· By Kristen Scott Ndiaye
Premenstrual Dysphoric Disorder (PMDD) is a genetic condition related to a woman’s menstrual cycle that affects approximately 2-10% of women in their reproductive years, according to the IAPMD (1). Women with PMDD experience severe mood and physical symptoms usually starting about one to two weeks before the start of their period each cycle (during the premenstrual, or luteal phase) with symptoms subsiding within a few days of starting their period (2).
Symptoms include (2):
- Marked affective lability (e.g., mood swings: feeling suddenly sad or tearful, or increased sensitivity to rejection).
- Marked irritability or anger or increased interpersonal conflicts.
- Marked depressed mood, feelings of hopelessness, or self-deprecating thoughts.
- Marked anxiety, tension, and/or feelings of being keyed up or on edge.
- Decreased interest in usual activities (e.g., work, school, friends, hobbies).
- Subjective difficulty in concentration (brain fog)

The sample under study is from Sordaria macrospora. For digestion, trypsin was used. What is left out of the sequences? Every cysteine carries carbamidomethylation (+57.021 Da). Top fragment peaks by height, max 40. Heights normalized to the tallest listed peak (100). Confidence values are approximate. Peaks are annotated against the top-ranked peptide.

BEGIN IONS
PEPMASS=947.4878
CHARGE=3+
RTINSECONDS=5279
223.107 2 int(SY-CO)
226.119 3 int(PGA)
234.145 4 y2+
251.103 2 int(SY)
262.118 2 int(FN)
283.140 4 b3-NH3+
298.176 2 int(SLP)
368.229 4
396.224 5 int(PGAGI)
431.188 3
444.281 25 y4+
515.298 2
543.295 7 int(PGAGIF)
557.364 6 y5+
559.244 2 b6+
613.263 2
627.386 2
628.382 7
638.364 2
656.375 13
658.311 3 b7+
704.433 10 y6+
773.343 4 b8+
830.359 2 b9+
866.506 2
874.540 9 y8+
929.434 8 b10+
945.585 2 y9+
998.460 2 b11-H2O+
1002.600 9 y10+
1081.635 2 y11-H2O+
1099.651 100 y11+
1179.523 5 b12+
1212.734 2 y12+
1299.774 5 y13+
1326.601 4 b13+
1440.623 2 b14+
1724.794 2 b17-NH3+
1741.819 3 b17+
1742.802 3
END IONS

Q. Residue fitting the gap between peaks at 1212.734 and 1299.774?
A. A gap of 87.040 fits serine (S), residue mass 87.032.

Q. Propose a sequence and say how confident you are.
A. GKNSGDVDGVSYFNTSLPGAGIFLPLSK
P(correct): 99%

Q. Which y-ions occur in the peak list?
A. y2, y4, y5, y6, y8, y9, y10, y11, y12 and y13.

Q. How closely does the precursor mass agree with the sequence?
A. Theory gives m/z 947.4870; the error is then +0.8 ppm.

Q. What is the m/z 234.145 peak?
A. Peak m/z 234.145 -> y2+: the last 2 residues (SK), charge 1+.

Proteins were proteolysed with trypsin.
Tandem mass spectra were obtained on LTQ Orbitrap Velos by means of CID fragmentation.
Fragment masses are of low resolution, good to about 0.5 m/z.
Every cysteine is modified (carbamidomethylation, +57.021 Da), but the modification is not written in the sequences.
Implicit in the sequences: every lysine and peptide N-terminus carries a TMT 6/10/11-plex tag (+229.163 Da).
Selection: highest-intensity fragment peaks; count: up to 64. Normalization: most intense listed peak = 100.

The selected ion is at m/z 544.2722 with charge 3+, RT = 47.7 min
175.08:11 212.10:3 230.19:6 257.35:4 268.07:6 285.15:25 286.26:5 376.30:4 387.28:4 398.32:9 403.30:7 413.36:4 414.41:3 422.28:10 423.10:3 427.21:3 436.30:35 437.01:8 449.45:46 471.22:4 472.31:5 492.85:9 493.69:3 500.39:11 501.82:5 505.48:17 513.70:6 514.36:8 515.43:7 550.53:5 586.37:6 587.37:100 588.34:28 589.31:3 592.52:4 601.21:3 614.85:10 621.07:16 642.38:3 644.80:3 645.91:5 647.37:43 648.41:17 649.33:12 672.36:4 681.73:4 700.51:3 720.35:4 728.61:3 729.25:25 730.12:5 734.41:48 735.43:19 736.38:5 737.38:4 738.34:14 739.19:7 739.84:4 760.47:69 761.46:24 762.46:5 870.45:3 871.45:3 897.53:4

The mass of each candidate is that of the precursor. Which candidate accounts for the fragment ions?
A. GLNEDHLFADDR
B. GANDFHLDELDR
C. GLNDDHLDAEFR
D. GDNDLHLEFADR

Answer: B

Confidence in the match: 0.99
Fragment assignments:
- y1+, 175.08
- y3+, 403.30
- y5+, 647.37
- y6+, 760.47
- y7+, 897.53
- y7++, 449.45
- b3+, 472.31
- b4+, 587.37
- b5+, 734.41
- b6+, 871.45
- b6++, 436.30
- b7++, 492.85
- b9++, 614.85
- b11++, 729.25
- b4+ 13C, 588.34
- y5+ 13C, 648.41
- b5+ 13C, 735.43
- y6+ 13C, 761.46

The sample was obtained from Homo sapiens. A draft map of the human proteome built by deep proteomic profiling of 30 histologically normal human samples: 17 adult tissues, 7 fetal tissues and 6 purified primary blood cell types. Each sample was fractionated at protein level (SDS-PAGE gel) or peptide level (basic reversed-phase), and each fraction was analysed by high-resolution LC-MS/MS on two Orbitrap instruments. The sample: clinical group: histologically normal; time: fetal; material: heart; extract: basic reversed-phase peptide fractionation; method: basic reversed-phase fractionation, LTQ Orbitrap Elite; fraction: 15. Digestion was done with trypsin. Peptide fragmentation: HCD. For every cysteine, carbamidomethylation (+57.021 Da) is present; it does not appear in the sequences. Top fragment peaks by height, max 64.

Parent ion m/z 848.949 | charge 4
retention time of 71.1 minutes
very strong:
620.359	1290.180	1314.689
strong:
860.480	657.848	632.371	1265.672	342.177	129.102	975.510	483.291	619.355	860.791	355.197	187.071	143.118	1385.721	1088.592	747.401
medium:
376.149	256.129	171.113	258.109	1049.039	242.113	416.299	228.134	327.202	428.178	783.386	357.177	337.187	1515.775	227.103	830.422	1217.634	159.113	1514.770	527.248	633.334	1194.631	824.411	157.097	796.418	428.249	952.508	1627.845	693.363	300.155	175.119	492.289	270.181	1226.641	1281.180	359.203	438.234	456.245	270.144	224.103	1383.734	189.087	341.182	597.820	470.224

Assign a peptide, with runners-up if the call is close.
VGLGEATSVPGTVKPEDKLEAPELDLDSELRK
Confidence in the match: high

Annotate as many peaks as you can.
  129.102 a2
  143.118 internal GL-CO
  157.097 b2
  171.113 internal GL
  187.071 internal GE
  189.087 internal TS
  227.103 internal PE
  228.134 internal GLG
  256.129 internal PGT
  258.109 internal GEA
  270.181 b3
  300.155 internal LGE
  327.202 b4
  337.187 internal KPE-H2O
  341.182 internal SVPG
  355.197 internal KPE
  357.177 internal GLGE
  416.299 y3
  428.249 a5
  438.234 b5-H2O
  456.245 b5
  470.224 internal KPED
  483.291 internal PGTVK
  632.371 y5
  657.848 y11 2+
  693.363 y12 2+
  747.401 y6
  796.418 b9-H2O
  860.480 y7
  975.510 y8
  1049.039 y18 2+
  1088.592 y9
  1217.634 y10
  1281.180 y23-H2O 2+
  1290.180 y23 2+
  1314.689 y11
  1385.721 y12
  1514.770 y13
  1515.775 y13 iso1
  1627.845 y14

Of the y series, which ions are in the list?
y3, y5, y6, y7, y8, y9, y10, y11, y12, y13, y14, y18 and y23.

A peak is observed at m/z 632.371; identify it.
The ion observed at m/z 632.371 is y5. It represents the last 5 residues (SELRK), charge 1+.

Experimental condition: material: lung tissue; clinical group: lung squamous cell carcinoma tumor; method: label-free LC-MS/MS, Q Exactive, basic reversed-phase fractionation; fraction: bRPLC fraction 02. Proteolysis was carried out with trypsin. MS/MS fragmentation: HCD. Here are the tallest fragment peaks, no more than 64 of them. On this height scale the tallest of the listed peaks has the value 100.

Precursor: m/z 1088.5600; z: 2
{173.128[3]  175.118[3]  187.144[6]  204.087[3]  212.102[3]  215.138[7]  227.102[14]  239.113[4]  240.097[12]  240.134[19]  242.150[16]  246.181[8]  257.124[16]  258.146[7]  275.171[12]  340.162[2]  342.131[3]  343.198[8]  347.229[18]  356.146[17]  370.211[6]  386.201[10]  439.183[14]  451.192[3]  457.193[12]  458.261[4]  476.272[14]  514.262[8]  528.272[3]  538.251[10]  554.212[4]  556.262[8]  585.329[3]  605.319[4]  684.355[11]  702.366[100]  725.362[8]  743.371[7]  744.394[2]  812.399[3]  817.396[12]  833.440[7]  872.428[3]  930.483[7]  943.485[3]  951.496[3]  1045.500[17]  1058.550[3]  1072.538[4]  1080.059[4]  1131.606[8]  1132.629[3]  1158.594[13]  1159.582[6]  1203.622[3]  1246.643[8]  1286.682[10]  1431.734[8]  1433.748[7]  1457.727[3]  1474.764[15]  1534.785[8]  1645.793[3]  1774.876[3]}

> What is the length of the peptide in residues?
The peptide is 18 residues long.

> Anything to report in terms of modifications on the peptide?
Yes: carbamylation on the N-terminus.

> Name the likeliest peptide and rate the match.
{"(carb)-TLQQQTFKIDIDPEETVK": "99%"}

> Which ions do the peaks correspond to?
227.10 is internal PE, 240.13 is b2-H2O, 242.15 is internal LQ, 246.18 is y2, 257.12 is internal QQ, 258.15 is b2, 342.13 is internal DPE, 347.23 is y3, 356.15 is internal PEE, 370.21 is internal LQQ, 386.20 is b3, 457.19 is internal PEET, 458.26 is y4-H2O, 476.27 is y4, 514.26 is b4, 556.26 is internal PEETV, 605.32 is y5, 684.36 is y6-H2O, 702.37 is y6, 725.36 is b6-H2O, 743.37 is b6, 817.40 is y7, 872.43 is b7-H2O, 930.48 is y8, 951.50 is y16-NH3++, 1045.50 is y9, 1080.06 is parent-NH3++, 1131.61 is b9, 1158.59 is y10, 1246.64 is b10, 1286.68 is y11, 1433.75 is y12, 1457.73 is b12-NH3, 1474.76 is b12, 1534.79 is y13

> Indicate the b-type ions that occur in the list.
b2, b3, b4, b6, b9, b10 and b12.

- Lethargy, extreme fatigue, or marked lack of energy.
- Marked change in appetite; overeating; or specific food cravings.
- Hypersomnia (oversleeping) or insomnia (trouble or inability to sleep)
- A sense of being overwhelmed or out of control.
- Physical symptoms such as breast tenderness or swelling, joint or muscle pain, a sensation of bloating or weight gain.
Far more severe than premenstrual syndrome (PMS), PMDD is a severe and chronic medical condition that needs attention and treatment. Without effective treatments, the fact is heartbreaking that an approximate 15% of women with PMDD will attempt suicide in her lifetime, according to the IAPMD (1). This is in part because for far too long women with the condition have lacked support or even medical validation.